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Charles Barkley Goes Viral For His 'Ghostbusters' Comment Criticizing The Defunding Of The Police

Charles Barkley Goes Viral For His 'Ghostbusters' Comment Criticizing The Defunding Of The Police

Charles Barkley has drawn criticism on the internet after he jokingly referenced the film Ghostbusters while criticizing the concept of defunding the police during a TV appearance.

Barkley's comments came during an appearance on Inside the NBA, an NBA post-game talk show on the TNT network.

Barkley did not mince words in his criticism of the movement to defund police forces, which has arisen in the wake of the latest wave of often deadly police violence against unarmed Black citizens.

"I hear these fools on TV talking about 'defund the police' and things like that. We need police reform and prison reform and things like that. Because you know who ain't gonna defund the cops? White neighborhoods and rich neighborhoods."

Barkley went on to reference the classic film Ghostbustersby way of explaining his advocating reform over the defunding or abolition of police forces.

"Who are Black people supposed to call, Ghostbusters, when we have crime in our neighborhoods? ... White people, especially rich White people, they're always gonna have cops. So we need to stop that defund or abolish the cops crap."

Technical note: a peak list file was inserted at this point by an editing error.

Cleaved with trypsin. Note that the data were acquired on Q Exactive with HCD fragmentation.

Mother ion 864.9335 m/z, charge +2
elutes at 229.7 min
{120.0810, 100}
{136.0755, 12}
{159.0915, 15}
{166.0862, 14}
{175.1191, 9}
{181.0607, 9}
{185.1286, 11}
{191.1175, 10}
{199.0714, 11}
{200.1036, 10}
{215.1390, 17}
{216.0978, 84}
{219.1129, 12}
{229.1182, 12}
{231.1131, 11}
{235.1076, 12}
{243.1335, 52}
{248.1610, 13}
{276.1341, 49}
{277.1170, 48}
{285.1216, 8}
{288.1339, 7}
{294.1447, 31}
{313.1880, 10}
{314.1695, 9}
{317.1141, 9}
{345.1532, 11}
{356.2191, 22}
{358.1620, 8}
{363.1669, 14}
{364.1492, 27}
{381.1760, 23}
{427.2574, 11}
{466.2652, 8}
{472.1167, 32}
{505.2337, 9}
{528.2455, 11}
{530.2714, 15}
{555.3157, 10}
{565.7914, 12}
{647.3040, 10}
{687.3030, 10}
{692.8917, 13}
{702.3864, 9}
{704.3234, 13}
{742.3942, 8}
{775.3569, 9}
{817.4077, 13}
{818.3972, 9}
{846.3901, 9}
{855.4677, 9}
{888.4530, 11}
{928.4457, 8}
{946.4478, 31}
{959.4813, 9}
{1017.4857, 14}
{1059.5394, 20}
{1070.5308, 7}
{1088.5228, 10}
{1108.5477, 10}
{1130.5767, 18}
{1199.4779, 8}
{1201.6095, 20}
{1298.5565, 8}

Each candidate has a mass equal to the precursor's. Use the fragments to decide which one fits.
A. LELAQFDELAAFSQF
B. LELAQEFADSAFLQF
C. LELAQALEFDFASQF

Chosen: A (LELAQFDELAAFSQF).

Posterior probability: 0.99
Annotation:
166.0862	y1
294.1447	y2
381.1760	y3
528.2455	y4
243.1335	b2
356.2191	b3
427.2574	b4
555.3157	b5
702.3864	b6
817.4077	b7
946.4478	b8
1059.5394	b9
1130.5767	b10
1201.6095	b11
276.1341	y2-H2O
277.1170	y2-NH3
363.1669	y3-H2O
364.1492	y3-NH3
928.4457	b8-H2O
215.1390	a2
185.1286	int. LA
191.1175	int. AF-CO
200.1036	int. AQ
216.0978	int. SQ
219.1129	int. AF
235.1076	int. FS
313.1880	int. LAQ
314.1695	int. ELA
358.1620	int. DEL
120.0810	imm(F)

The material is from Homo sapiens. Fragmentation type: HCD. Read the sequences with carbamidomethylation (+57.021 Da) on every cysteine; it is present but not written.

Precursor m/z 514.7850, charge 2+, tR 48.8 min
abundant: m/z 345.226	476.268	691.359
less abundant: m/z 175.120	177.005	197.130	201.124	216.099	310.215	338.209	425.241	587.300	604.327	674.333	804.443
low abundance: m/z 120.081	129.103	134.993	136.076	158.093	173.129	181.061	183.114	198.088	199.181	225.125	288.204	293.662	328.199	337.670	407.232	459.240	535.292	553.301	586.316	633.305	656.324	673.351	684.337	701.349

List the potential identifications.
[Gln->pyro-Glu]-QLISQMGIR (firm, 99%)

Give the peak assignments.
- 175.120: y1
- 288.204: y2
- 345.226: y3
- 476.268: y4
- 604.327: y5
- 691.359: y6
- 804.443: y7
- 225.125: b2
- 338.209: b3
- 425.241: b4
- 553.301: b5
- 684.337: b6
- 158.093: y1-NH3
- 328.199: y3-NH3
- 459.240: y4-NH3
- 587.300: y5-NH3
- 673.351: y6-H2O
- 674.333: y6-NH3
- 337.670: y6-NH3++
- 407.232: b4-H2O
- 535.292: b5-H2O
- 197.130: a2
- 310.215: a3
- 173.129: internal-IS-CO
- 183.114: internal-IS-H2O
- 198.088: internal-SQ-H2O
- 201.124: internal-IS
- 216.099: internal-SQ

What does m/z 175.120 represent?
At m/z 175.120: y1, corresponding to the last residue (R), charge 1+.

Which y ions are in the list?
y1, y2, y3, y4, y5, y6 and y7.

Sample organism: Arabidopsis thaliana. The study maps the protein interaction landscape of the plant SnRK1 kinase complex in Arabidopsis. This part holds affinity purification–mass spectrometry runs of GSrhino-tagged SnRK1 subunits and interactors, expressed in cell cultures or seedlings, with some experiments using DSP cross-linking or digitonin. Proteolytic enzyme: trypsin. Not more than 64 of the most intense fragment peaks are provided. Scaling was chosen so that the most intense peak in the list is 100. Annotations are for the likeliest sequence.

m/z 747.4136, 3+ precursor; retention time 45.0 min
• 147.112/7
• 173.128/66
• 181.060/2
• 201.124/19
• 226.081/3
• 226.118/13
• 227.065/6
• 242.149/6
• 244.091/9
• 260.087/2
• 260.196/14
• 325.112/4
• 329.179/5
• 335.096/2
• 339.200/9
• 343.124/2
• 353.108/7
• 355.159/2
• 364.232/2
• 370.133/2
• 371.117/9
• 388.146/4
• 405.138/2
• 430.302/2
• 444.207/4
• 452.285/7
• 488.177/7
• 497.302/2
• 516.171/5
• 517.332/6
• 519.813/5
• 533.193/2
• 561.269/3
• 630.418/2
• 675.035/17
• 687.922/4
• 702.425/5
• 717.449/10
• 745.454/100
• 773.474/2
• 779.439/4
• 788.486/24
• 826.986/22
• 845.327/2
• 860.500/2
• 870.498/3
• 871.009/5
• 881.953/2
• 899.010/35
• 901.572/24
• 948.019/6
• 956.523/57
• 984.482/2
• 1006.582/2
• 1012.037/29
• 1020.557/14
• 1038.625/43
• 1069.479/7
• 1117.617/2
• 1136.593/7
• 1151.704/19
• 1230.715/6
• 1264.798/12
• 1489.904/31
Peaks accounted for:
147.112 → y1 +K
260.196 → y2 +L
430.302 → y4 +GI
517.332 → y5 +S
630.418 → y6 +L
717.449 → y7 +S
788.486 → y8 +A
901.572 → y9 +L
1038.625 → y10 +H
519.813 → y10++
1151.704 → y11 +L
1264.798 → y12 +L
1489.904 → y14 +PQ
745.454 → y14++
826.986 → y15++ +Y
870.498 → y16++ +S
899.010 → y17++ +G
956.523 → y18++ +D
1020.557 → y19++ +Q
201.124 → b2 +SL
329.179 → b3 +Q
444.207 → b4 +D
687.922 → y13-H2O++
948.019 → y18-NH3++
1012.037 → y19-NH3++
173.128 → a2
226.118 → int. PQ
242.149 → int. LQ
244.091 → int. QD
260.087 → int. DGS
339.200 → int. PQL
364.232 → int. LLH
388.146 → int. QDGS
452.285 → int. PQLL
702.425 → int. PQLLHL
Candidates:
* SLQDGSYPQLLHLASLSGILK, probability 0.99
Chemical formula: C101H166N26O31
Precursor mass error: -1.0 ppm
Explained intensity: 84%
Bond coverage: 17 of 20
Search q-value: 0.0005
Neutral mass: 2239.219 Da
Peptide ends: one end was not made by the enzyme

Barkley's joke, of course, is a reference to the classic Ray Parker Jr. theme song to the Ghostbusters film.

Ghostbusters jokes aside, recent polling shows that just over half of Americans in general, but less than a third of Black Americans, agree with Barkley.

A July Gallup poll revealed that 47% of Americans at large and 70% of Black Americans specifically are in favor of reducing police department budgets and reallocating such funds to social programs, which can better manage the myriad non-crime issues that often fall to police departments, like mental health interventions, among many others.

Several cities, including Seattle, New York and Los Angeles, have introduced measures to substantively reduce the budgets of their police departments this year.

And the city of Minneapolis, where the police murder of George Floyd touched off waves of protest nationwide that have yet to abate, introduced a measure to disband its police department altogether. That move has run up against resistance, however, and the city council has tabled the resolution for further review until November.

On Twitter, some people agreed with Barkley's views.

But far more saw Barkley's comments as indicative of a common misunderstanding of what "defund the police" means, and they found his views reductive and off-base.

While Barkley may be out of step with the majority of Black people on the issue of defunding police, his views on police abolition are for more mainstream. Just 15% of Americans in general and 22% of Black Americans support the idea of abolishing the police according to Gallup's July poll.